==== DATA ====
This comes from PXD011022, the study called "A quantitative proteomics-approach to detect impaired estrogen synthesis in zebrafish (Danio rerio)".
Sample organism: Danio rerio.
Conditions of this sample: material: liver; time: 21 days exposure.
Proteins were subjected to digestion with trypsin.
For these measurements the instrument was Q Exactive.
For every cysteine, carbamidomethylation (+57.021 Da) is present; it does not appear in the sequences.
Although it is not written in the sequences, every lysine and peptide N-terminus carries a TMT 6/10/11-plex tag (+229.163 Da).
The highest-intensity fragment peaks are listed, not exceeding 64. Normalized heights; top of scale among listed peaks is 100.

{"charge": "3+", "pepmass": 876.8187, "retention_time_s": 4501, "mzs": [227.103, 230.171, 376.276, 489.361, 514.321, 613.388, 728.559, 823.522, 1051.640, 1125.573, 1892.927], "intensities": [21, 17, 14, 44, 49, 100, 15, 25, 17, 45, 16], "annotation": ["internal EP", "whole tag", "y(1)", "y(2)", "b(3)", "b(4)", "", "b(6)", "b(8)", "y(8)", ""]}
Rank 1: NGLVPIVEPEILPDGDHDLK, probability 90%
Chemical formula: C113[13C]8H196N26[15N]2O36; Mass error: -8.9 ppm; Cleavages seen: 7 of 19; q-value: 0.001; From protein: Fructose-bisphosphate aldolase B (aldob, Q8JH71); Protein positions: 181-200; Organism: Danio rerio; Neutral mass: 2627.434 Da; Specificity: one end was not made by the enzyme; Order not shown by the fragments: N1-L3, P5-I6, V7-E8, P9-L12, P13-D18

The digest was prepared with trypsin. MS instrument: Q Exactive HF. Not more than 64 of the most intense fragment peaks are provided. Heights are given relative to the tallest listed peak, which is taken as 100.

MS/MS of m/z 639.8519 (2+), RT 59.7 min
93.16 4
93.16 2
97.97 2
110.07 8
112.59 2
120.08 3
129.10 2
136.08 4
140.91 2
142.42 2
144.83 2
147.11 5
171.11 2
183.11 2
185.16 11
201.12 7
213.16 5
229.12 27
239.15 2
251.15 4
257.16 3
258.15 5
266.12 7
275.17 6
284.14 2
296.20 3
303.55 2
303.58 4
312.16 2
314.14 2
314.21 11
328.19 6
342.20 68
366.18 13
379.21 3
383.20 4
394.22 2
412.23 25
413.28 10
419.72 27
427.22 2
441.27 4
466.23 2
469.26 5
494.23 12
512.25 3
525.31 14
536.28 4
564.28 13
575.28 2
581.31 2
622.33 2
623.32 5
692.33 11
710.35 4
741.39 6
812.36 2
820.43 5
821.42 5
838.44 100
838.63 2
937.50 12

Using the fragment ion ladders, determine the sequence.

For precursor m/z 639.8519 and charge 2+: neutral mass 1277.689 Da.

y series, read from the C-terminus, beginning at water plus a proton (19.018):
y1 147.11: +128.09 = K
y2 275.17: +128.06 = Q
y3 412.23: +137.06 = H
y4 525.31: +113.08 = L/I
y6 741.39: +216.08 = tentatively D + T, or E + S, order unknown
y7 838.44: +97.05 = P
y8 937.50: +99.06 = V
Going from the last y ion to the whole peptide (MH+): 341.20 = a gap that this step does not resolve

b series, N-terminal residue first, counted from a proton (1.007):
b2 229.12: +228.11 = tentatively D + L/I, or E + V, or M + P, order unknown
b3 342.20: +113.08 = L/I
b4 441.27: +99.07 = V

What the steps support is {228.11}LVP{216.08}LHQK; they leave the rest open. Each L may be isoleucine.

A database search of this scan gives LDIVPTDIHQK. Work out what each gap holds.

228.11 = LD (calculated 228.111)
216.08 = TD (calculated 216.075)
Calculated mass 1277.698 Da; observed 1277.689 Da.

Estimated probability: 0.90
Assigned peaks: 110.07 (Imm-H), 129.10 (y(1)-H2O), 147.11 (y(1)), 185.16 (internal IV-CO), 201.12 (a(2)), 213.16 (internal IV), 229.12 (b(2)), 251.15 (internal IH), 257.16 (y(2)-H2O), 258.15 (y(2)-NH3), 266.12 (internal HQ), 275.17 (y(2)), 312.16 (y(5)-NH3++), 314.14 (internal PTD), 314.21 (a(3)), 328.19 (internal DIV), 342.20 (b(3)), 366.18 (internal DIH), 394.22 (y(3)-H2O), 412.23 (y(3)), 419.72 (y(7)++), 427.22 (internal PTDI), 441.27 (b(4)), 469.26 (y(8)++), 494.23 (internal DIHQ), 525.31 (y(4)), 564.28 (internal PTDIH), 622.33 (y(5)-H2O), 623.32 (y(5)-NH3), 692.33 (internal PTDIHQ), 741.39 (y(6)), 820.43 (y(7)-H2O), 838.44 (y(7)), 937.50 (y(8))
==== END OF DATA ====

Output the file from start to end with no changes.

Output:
This comes from PXD011022, the study called "A quantitative proteomics-approach to detect impaired estrogen synthesis in zebrafish (Danio rerio)".
Sample organism: Danio rerio.
Conditions of this sample: material: liver; time: 21 days exposure.
Proteins were subjected to digestion with trypsin.
For these measurements the instrument was Q Exactive.
For every cysteine, carbamidomethylation (+57.021 Da) is present; it does not appear in the sequences.
Although it is not written in the sequences, every lysine and peptide N-terminus carries a TMT 6/10/11-plex tag (+229.163 Da).
The highest-intensity fragment peaks are listed, not exceeding 64. Normalized heights; top of scale among listed peaks is 100.

{"charge": "3+", "pepmass": 876.8187, "retention_time_s": 4501, "mzs": [227.103, 230.171, 376.276, 489.361, 514.321, 613.388, 728.559, 823.522, 1051.640, 1125.573, 1892.927], "intensities": [21, 17, 14, 44, 49, 100, 15, 25, 17, 45, 16], "annotation": ["internal EP", "whole tag", "y(1)", "y(2)", "b(3)", "b(4)", "", "b(6)", "b(8)", "y(8)", ""]}
Rank 1: NGLVPIVEPEILPDGDHDLK, probability 90%
Chemical formula: C113[13C]8H196N26[15N]2O36; Mass error: -8.9 ppm; Cleavages seen: 7 of 19; q-value: 0.001; From protein: Fructose-bisphosphate aldolase B (aldob, Q8JH71); Protein positions: 181-200; Organism: Danio rerio; Neutral mass: 2627.434 Da; Specificity: one end was not made by the enzyme; Order not shown by the fragments: N1-L3, P5-I6, V7-E8, P9-L12, P13-D18

The digest was prepared with trypsin. MS instrument: Q Exactive HF. Not more than 64 of the most intense fragment peaks are provided. Heights are given relative to the tallest listed peak, which is taken as 100.

MS/MS of m/z 639.8519 (2+), RT 59.7 min
93.16 4
93.16 2
97.97 2
110.07 8
112.59 2
120.08 3
129.10 2
136.08 4
140.91 2
142.42 2
144.83 2
147.11 5
171.11 2
183.11 2
185.16 11
201.12 7
213.16 5
229.12 27
239.15 2
251.15 4
257.16 3
258.15 5
266.12 7
275.17 6
284.14 2
296.20 3
303.55 2
303.58 4
312.16 2
314.14 2
314.21 11
328.19 6
342.20 68
366.18 13
379.21 3
383.20 4
394.22 2
412.23 25
413.28 10
419.72 27
427.22 2
441.27 4
466.23 2
469.26 5
494.23 12
512.25 3
525.31 14
536.28 4
564.28 13
575.28 2
581.31 2
622.33 2
623.32 5
692.33 11
710.35 4
741.39 6
812.36 2
820.43 5
821.42 5
838.44 100
838.63 2
937.50 12

Using the fragment ion ladders, determine the sequence.

For precursor m/z 639.8519 and charge 2+: neutral mass 1277.689 Da.

y series, read from the C-terminus, beginning at water plus a proton (19.018):
y1 147.11: +128.09 = K
y2 275.17: +128.06 = Q
y3 412.23: +137.06 = H
y4 525.31: +113.08 = L/I
y6 741.39: +216.08 = tentatively D + T, or E + S, order unknown
y7 838.44: +97.05 = P
y8 937.50: +99.06 = V
Going from the last y ion to the whole peptide (MH+): 341.20 = a gap that this step does not resolve

b series, N-terminal residue first, counted from a proton (1.007):
b2 229.12: +228.11 = tentatively D + L/I, or E + V, or M + P, order unknown
b3 342.20: +113.08 = L/I
b4 441.27: +99.07 = V

What the steps support is {228.11}LVP{216.08}LHQK; they leave the rest open. Each L may be isoleucine.

A database search of this scan gives LDIVPTDIHQK. Work out what each gap holds.

228.11 = LD (calculated 228.111)
216.08 = TD (calculated 216.075)
Calculated mass 1277.698 Da; observed 1277.689 Da.

Estimated probability: 0.90
Assigned peaks: 110.07 (Imm-H), 129.10 (y(1)-H2O), 147.11 (y(1)), 185.16 (internal IV-CO), 201.12 (a(2)), 213.16 (internal IV), 229.12 (b(2)), 251.15 (internal IH), 257.16 (y(2)-H2O), 258.15 (y(2)-NH3), 266.12 (internal HQ), 275.17 (y(2)), 312.16 (y(5)-NH3++), 314.14 (internal PTD), 314.21 (a(3)), 328.19 (internal DIV), 342.20 (b(3)), 366.18 (internal DIH), 394.22 (y(3)-H2O), 412.23 (y(3)), 419.72 (y(7)++), 427.22 (internal PTDI), 441.27 (b(4)), 469.26 (y(8)++), 494.23 (internal DIHQ), 525.31 (y(4)), 564.28 (internal PTDIH), 622.33 (y(5)-H2O), 623.32 (y(5)-NH3), 692.33 (internal PTDIHQ), 741.39 (y(6)), 820.43 (y(7)-H2O), 838.44 (y(7)), 937.50 (y(8))